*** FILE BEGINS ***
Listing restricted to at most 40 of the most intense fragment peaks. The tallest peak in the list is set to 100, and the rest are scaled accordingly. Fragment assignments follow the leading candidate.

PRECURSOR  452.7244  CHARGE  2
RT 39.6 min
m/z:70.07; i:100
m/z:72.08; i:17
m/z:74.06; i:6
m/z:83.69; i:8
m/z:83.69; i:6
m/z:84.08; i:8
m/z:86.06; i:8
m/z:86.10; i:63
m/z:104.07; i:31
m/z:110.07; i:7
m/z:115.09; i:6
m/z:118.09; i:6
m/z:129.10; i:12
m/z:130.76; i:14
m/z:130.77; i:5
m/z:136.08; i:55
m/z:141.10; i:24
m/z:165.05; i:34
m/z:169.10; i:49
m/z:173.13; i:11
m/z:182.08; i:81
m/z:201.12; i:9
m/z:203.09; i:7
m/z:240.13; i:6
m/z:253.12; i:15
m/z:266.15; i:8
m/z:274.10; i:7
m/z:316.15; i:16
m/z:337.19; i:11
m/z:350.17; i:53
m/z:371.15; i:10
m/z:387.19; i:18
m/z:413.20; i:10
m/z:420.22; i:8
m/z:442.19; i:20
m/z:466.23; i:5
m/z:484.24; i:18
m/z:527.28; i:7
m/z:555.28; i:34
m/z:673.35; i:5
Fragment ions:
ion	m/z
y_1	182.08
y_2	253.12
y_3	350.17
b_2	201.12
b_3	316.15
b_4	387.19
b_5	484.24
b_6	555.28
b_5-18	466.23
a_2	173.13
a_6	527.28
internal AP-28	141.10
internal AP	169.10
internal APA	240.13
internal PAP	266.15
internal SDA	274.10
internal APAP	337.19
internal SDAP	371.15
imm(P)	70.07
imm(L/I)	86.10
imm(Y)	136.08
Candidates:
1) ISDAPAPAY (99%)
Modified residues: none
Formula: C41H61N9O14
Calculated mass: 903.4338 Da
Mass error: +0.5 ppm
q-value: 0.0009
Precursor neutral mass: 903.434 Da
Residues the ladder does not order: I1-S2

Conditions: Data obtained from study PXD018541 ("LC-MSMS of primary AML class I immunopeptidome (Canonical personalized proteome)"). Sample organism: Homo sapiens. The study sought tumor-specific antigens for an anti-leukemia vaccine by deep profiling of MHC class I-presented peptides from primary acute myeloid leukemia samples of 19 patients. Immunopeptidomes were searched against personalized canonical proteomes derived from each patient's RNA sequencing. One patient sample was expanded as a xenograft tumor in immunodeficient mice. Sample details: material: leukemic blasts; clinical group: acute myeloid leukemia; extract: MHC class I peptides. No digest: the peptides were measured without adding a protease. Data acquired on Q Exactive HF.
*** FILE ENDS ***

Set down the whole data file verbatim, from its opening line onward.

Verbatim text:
Listing restricted to at most 40 of the most intense fragment peaks. The tallest peak in the list is set to 100, and the rest are scaled accordingly. Fragment assignments follow the leading candidate.

PRECURSOR  452.7244  CHARGE  2
RT 39.6 min
m/z:70.07; i:100
m/z:72.08; i:17
m/z:74.06; i:6
m/z:83.69; i:8
m/z:83.69; i:6
m/z:84.08; i:8
m/z:86.06; i:8
m/z:86.10; i:63
m/z:104.07; i:31
m/z:110.07; i:7
m/z:115.09; i:6
m/z:118.09; i:6
m/z:129.10; i:12
m/z:130.76; i:14
m/z:130.77; i:5
m/z:136.08; i:55
m/z:141.10; i:24
m/z:165.05; i:34
m/z:169.10; i:49
m/z:173.13; i:11
m/z:182.08; i:81
m/z:201.12; i:9
m/z:203.09; i:7
m/z:240.13; i:6
m/z:253.12; i:15
m/z:266.15; i:8
m/z:274.10; i:7
m/z:316.15; i:16
m/z:337.19; i:11
m/z:350.17; i:53
m/z:371.15; i:10
m/z:387.19; i:18
m/z:413.20; i:10
m/z:420.22; i:8
m/z:442.19; i:20
m/z:466.23; i:5
m/z:484.24; i:18
m/z:527.28; i:7
m/z:555.28; i:34
m/z:673.35; i:5
Fragment ions:
ion	m/z
y_1	182.08
y_2	253.12
y_3	350.17
b_2	201.12
b_3	316.15
b_4	387.19
b_5	484.24
b_6	555.28
b_5-18	466.23
a_2	173.13
a_6	527.28
internal AP-28	141.10
internal AP	169.10
internal APA	240.13
internal PAP	266.15
internal SDA	274.10
internal APAP	337.19
internal SDAP	371.15
imm(P)	70.07
imm(L/I)	86.10
imm(Y)	136.08
Candidates:
1) ISDAPAPAY (99%)
Modified residues: none
Formula: C41H61N9O14
Calculated mass: 903.4338 Da
Mass error: +0.5 ppm
q-value: 0.0009
Precursor neutral mass: 903.434 Da
Residues the ladder does not order: I1-S2

Conditions: Data obtained from study PXD018541 ("LC-MSMS of primary AML class I immunopeptidome (Canonical personalized proteome)"). Sample organism: Homo sapiens. The study sought tumor-specific antigens for an anti-leukemia vaccine by deep profiling of MHC class I-presented peptides from primary acute myeloid leukemia samples of 19 patients. Immunopeptidomes were searched against personalized canonical proteomes derived from each patient's RNA sequencing. One patient sample was expanded as a xenograft tumor in immunodeficient mice. Sample details: material: leukemic blasts; clinical group: acute myeloid leukemia; extract: MHC class I peptides. No digest: the peptides were measured without adding a protease. Data acquired on Q Exactive HF.